Creating spaces for memory #TransitionalJusticeFellowship

The sign from Freedom Park, South Africa.

The sign from Freedom Park, South Africa.

In the past two weeks I have been participating in the Institute for Justice and Reconciliation (IJR)’s Transitional Justice in Africa Fellowship. The programme brings practitioners, scholars and researchers from across Africa to South Africa for three weeks to engage, share and learn from the different transitional justice journeys taking place on the continent. This years’ programme features seven people from Uganda, Burundi, DRC, South Sudan and Zimbabwe.

The first week was memorable because we focused on memory!

The fellowship began with four days in Gauteng with visits to memorial sites such as the Voortrekker monument (built in the late 1930s to remember the first Afrikaaners that traveled inwards from the southern coast of Africa during what is known as ‘The Great Trek’). The Voortrekker monument is a large mausoleum-like stone structure that broods over the city of Pretoria and, interestingly, another memorialisation site known as Freedom Park. More about that later.

On the inside walls of the monument is a 360 degree marble mural sculpture depicting the experiences of the Voorktrekkers as they made their travels. In the center of one wall is the depiction of Voortrekker leader Piet Retief being betrayed and murdered by Zulu leader, Dingane, after signing a peace agreement. The events are theatrically portrayed and speak to the monument’s martyrdom and sacrifice narrative. 90 degrees right to this Dingane’s death at the hands of ‘the Swazis’ is also displayed in cool white marble.

Juxtaposed with the Voortrekker monument and only a short drive away is Freedom Park. Freedom Park was commissioned by the South African government in 2000 and is characterised by two main areas – the first we visited, the Garden of Remembrance, is a sprawling 2.5 hectare composition of indoor and outdoor spaces that we were told are meant to foster contemplative thought and meditation. The second area is a museum dedicated to the history of Africa, called //hapo (‘dream’ in the Khoi language), from 3.6 million years ago. The total space of Freedom Park is 52 hectares!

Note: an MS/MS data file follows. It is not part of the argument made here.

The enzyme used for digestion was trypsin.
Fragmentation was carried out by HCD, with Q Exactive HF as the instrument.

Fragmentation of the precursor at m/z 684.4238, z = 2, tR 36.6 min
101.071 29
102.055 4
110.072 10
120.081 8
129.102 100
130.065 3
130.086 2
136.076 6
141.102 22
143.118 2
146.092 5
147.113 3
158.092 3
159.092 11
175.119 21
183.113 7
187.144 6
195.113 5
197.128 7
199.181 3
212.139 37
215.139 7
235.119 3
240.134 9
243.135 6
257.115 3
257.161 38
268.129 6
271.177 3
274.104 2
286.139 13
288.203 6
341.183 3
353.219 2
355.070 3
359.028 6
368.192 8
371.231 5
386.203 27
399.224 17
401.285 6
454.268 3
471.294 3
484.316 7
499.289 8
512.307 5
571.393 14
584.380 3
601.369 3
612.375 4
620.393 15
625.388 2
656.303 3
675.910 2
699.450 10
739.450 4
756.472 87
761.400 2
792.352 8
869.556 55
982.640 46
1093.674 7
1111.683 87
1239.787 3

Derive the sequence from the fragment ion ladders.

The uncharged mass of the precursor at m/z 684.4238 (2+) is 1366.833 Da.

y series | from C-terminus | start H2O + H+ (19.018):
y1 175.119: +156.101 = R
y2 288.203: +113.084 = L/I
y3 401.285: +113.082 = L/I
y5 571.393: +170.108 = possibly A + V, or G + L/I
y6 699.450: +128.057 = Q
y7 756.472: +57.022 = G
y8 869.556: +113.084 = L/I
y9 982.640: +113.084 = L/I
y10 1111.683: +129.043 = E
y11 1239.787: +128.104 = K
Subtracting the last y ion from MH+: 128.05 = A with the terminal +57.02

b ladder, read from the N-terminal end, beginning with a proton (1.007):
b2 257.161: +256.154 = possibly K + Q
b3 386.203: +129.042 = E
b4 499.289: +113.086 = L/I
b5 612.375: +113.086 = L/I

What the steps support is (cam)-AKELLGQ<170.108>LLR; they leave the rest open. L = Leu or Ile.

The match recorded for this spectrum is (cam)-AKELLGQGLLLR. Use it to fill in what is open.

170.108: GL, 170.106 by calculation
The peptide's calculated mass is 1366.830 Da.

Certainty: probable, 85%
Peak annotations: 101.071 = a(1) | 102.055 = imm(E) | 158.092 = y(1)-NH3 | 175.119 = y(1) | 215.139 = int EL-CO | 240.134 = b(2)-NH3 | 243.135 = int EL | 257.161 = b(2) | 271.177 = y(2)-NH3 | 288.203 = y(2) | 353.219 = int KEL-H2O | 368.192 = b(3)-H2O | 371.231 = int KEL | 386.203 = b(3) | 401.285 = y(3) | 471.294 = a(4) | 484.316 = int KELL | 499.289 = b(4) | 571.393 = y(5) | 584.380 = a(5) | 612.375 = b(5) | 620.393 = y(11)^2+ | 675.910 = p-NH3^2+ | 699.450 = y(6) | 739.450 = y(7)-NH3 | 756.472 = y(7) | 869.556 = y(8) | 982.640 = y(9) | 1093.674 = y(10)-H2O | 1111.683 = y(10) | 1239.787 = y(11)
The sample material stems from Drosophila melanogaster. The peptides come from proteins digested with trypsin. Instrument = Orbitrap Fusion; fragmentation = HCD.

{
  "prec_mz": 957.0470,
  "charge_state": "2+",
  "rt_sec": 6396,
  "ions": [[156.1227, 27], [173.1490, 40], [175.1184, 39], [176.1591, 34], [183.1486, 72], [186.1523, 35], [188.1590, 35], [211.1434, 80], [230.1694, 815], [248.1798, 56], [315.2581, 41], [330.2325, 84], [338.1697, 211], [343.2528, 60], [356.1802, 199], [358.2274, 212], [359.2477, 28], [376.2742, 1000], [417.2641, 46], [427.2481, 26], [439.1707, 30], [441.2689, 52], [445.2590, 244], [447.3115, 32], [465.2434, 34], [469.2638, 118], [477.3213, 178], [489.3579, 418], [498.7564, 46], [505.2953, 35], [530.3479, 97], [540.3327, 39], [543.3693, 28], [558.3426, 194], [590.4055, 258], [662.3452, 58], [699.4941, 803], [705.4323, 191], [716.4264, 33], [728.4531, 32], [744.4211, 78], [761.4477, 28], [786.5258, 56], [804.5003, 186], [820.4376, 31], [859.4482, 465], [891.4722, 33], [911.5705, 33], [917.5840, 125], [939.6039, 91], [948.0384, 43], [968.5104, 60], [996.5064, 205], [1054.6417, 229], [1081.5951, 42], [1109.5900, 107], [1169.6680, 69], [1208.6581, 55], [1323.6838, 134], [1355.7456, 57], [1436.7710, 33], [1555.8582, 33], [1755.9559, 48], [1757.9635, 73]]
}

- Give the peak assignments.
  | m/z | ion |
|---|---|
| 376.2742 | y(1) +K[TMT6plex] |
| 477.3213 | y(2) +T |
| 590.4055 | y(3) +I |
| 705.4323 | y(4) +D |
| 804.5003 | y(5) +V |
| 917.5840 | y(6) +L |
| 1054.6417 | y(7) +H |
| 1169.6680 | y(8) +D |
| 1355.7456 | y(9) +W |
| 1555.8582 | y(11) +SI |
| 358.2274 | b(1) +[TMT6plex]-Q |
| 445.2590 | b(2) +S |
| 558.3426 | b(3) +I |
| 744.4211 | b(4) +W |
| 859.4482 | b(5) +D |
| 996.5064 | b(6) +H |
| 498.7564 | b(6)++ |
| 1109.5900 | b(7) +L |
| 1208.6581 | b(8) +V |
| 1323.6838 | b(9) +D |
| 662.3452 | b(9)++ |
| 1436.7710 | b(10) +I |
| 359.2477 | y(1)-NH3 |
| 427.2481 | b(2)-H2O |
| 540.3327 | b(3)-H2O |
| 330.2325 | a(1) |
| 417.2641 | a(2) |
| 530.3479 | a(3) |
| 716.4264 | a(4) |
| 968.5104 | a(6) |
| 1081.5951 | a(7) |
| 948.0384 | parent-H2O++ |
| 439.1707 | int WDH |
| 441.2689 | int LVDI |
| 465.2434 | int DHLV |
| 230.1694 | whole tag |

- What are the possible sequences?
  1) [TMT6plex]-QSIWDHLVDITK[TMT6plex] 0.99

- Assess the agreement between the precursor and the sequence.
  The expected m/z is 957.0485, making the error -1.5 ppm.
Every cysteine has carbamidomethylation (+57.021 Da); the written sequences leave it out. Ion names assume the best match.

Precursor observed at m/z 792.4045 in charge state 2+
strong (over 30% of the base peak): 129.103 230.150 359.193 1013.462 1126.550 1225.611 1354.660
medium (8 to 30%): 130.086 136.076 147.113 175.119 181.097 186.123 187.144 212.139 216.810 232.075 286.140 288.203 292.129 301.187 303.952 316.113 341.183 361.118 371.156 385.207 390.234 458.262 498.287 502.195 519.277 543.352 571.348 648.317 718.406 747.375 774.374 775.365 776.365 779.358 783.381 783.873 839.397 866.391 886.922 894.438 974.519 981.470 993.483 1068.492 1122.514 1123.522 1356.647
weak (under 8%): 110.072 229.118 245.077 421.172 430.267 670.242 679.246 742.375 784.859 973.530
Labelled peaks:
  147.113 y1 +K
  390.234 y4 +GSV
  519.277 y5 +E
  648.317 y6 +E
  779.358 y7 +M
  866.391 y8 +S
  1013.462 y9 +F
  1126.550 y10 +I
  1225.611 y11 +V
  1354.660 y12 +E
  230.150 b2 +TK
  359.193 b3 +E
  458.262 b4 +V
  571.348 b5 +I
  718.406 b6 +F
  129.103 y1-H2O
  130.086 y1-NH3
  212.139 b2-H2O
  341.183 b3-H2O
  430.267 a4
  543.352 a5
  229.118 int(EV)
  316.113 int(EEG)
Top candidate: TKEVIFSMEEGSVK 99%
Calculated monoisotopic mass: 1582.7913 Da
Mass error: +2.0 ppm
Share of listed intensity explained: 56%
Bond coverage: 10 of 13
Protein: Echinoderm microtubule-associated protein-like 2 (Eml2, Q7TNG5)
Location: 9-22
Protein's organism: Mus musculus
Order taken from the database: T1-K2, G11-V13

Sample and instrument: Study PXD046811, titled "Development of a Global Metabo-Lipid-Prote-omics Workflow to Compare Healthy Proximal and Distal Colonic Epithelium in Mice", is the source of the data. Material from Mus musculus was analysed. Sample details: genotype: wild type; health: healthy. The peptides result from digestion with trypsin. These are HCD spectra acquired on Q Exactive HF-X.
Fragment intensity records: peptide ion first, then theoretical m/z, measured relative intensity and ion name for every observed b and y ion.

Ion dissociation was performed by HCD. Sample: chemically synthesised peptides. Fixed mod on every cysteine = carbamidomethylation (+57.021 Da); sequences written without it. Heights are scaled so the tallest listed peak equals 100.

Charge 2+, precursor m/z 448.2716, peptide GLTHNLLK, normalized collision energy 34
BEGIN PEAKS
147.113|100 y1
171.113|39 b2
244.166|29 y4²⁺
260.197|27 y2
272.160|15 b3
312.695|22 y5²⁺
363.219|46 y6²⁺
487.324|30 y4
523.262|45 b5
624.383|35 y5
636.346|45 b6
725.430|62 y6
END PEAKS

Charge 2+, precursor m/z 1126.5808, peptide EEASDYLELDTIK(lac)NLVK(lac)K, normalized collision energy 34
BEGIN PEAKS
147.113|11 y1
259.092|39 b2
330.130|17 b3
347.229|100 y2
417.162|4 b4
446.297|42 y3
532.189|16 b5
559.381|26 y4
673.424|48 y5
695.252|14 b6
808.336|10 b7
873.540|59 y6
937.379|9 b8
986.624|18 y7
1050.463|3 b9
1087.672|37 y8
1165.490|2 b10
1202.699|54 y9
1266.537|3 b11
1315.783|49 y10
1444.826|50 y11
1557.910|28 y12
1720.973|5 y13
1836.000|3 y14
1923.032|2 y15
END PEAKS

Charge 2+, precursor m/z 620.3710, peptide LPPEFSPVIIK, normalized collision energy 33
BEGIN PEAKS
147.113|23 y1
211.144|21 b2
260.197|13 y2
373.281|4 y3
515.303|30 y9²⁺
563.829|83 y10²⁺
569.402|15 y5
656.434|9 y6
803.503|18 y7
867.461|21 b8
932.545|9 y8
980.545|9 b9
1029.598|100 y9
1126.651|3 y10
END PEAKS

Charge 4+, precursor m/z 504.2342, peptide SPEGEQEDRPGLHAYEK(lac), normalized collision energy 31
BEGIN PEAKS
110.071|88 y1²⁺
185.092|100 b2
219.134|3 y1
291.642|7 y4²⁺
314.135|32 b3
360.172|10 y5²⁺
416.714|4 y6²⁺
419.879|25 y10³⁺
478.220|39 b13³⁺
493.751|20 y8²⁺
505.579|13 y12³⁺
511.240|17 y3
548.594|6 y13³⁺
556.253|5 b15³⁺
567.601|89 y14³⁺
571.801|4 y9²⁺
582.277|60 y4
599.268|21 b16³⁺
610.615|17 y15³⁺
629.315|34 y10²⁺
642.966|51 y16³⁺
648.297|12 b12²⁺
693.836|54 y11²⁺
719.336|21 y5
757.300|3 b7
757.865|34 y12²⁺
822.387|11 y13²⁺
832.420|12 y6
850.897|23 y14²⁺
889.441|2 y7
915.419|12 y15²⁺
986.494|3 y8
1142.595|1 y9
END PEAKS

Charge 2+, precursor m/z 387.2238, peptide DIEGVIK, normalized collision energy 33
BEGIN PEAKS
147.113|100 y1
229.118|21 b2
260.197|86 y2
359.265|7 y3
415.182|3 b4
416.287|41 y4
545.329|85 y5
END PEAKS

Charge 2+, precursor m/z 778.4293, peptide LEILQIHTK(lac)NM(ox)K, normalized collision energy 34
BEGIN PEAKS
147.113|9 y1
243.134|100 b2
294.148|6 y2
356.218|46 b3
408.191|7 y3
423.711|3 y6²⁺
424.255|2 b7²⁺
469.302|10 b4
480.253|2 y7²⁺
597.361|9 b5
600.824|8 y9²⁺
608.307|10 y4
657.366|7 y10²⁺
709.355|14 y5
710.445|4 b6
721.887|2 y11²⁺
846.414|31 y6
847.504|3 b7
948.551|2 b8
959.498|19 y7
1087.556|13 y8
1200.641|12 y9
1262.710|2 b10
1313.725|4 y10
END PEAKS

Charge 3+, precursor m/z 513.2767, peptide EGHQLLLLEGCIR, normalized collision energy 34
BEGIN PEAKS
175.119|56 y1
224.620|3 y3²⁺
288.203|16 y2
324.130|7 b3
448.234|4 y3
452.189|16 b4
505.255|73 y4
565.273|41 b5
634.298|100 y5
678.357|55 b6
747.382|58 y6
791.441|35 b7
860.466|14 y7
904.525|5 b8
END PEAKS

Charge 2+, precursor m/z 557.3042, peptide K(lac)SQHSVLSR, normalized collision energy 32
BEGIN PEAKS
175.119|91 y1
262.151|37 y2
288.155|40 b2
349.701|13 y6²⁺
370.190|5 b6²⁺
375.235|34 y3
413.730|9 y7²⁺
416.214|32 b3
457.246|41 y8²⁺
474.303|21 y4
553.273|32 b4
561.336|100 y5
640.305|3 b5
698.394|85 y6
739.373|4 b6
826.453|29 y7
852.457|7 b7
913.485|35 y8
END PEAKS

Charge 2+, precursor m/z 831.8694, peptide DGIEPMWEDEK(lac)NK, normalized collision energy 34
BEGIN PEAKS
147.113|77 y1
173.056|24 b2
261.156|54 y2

“This must be a contested space where we can dialogue about where we are going.” –Freedom Park tour guide Bhadresh Kadra

“This must be a contested space where we can dialogue about where we are going.” –Freedom Park tour guide Bhadresh Kadra

In the Garden of Remembrance, indigenous African spiritualities are carefully incorporated to craft elaborate spaces where symbolism meets memorialisation. While inclusivity is a big deal at the Garden of Remembrance – the names of the areas are in different South African languages – the space is not without controversy. The ‘Wall of Names’ (an almost 700 metre wall of inscribed names of people that played a role in South Africa’s various conflicts) has apparently been met with criticism. The complex rules surrounding whose name goes on the wall means that Nelson Mandela’s name has not been approved just yet.

My favorite part of the fellowship so far has been a visit to the Hector Pieterson Memorial in Soweto. An actual museum is surrounded by a beautiful and simple public open area dedicated to remembering the 13 year old and other students killed during the student uprising against apartheid in the late 1970s. A  quote by the mother of the young man that carried Hector Pieterson after he had been shot is inscribed into a stone bench.

“Mbuyisa is or was my son. But he is not a hero. In my culture, picking up Hector is not an act of heroism. It was his job as a brother. If he left him on the ground and somebody saw him jumping over Hector. He would never be able to live here.” – Ma’Makhubu, Mbuyisa’s Mother

“Mbuyisa is or was my son. But he is not a hero. In my culture, picking up Hector is not an act of heroism. It was his job as a brother. If he left him on the ground and somebody saw him jumping over Hector. He would never be able to live here.” – Ma’Makhubu, Mbuyisa’s Mother

What is most powerful about the Hector Pieterson Memorial is that is placed in such a way and in an area that is very accessible to ordinary people. When visiting you are able to see schoolchildren, whose lives have been undoubtedly impacted by the sacrifices the students who are remembered here, walk by in their school uniforms as they make their way home. As I witnessed this it struck me that there is a void of public spaces for reflection and commemoration of Uganda’s conflict history. Spaces that are dedicated to memorialisation are usually made on the initiative of survivors and relatives of mass atrocities. Actual public spaces, such as the Independence Monument in Kampala, are simply closed off to the public. Similarly, in Burcoro political leaders prevent communities from memorialising their experiences while in Barlonyo and Atiak, data about those that were killed during their respective massacres is distorted by public officials.

The result is that discussions about Uganda’s conflict history are often remote and inaccessible to people that did not directly experience it. One wonders how future generations will access information about what happened in the past and thereby prevent it from happening again. A lesson I have learned during this process is that a public area, in say, central Kampala or Gulu, that acknowledges the experiences of Ugandans and provides for open discussion and contemplation, whether contested or not, would be a step forward in Uganda’s transitional journey.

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